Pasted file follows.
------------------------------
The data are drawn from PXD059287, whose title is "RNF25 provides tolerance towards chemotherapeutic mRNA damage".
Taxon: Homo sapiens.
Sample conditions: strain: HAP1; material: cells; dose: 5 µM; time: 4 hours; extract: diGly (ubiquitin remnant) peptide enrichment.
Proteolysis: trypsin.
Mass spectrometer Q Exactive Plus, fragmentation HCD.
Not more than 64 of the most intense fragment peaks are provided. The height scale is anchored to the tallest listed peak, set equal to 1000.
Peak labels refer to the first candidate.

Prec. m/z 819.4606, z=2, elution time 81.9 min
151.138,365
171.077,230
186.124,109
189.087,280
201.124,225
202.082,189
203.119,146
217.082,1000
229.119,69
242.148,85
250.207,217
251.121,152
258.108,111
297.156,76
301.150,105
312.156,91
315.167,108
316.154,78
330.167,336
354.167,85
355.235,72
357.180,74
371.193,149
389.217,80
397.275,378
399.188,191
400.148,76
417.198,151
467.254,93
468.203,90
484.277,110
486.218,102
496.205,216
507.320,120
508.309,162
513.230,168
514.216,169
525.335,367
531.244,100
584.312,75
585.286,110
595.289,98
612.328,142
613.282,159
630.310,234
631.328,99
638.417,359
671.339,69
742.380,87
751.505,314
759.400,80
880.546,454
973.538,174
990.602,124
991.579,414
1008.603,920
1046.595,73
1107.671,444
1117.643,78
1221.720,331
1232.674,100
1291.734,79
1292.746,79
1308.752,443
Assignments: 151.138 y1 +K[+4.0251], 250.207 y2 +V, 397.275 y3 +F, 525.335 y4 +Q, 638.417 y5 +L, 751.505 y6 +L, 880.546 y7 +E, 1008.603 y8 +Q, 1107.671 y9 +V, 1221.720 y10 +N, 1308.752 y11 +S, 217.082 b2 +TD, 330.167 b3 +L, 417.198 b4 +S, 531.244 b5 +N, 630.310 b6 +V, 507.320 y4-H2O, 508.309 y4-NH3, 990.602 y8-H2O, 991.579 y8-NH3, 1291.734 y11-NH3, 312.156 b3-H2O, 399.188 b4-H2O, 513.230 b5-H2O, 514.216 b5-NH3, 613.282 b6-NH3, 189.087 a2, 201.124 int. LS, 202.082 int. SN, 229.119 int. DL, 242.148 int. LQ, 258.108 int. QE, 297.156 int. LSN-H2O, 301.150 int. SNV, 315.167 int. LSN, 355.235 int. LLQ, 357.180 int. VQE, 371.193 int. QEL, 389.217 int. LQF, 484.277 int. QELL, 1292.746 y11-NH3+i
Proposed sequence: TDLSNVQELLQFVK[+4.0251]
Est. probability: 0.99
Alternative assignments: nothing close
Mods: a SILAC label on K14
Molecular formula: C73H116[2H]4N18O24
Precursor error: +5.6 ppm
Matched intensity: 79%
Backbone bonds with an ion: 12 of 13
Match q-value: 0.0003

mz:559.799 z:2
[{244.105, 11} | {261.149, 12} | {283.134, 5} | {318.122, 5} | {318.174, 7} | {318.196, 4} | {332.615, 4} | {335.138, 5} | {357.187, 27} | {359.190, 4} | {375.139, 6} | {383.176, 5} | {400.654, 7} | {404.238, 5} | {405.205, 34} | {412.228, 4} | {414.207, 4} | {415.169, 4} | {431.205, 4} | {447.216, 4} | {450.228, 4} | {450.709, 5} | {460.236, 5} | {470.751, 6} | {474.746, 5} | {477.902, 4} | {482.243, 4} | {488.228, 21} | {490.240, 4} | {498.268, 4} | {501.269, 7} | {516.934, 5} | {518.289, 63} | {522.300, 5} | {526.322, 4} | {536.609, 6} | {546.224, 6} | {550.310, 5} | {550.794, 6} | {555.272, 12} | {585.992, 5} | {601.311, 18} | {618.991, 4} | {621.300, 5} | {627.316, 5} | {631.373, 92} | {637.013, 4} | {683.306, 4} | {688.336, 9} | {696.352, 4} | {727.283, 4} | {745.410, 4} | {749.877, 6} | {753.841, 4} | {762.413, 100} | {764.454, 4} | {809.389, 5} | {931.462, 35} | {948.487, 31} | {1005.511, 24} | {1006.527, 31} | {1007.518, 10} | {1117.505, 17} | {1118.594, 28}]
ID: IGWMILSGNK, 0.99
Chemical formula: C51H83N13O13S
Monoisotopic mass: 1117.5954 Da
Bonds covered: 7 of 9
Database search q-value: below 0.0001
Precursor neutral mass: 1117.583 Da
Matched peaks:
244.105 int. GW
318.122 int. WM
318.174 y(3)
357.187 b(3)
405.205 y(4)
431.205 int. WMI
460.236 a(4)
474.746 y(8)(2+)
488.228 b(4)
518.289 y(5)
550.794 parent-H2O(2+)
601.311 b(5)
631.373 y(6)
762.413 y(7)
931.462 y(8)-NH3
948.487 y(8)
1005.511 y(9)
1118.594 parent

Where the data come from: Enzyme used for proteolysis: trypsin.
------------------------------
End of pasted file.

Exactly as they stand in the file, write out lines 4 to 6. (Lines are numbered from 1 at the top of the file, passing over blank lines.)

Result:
Proteolysis: trypsin.
Mass spectrometer Q Exactive Plus, fragmentation HCD.
Not more than 64 of the most intense fragment peaks are provided. The height scale is anchored to the tallest listed peak, set equal to 1000.